Policy and Management
Navigation & Shipping
Navigation and shipping have been an important part of human history. The early explorers financed their voyages by promising to find new trade routes. Early navigation instruments were primative compared to what is used today. However, they allowed for the Atlantic Ocean to be crossed and North America to be settled by Europeans.
Without lighthouses and modern navigation tools, it is amazing that sailing vessels were able to find their way through estuaries bringing settlers safely to shore. The entrance to Narragansett Bay is flanked by Point Judith, part of the town of Narragansett. The passage past Point Judith was difficult for early mariners. There is a ledge to the west that is difficult to navigate.
Ledge in Narragansett Bay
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The Point Judith Light dates back to before the American Revolution. The first true lighthouse was built at Point Judith in 1810 for $5,000. It was the third lighthouse in Rhode Island.(http://www.lighthouse.cc/pointjudith/history.html) After it was destroyed by a hurricane in September 1815, a new stone tower was built with a revolving light. The revolving light distinguishes Point Judith from Beavertail Light in Jamestown. The Beavertail Light was the first Rhode Island lighthouse and the third in America. It was built in 1749.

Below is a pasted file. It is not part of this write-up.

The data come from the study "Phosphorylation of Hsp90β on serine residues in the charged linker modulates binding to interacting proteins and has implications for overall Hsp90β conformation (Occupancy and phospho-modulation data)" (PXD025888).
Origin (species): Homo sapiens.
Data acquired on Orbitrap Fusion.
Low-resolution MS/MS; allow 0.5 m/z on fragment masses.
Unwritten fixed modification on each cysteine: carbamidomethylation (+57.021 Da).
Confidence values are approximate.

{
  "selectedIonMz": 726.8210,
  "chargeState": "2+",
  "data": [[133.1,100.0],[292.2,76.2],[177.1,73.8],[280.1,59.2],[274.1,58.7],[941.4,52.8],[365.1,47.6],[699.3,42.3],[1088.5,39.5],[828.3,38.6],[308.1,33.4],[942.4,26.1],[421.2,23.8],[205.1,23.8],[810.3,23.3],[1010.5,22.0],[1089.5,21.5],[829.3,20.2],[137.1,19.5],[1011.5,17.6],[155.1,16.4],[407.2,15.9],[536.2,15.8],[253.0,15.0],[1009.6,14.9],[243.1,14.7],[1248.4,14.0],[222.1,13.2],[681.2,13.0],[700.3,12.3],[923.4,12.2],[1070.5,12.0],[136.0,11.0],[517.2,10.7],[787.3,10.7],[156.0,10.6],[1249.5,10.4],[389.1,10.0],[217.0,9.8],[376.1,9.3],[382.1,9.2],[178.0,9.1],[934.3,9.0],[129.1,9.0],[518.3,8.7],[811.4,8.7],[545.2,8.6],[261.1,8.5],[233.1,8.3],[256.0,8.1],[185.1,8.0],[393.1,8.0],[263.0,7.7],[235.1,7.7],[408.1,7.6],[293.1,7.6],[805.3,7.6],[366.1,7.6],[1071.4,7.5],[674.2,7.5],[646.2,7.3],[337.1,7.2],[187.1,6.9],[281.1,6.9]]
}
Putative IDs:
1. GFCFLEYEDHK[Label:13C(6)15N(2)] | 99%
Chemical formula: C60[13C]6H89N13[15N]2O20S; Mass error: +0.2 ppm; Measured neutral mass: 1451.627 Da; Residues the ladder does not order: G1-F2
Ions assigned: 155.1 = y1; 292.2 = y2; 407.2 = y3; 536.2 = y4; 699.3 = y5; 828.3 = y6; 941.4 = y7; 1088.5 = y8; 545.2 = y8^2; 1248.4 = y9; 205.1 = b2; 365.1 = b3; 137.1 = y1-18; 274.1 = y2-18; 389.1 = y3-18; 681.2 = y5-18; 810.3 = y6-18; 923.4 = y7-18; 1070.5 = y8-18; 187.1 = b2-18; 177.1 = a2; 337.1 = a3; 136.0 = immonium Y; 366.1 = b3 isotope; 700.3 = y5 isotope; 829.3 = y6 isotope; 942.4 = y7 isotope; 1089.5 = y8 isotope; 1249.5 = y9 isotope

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Shipping traffic into Narragansett Bay has been heavy over the last 100 years. In 1907, 22,860 vessels were counted passing the Point Judith lighthouse in daylight hours. The traffic was four times greater than the traffic entering New York Harbor at the time.
Today marine traffic is greater than ever. For U.S. waters the Physical Oceanographic Real-Time System (PORTS), a program of the National Ocean Service, supports safe and cost-efficient navigation by providing ship masters and pilots with accurate real-time information required to avoid groundings and collisions. PORTS provide information on water levels, currents, and other oceanographic and meteorological data from bays and harbors. This information can be obtained by telephone voice response and the Internet. (http://www.co-ops.nos.noaa.gov/d_ports.html) This important information allows U.S. port authorities and maritime shippers to make sound decisions regarding loading of tonnage (based on available bottom clearance), maximizing loads, and limiting passage times, without compromising safety.
PORTS is also critical to environmental protection, since marine accidents can lead to hazardous material spills that can destroy a bay's ecosystem and the tourism, fishing, and other industries that depend on it. Narragansett Bay PORTS information can be found at this link: http://www.co-ops.nos.noaa.gov/nbports/nbports.html.
There are many sensitive political and environmental issues regarding shipping. From invasive species to national rights over coastal waters. Countries continue to work together to better manage the industry.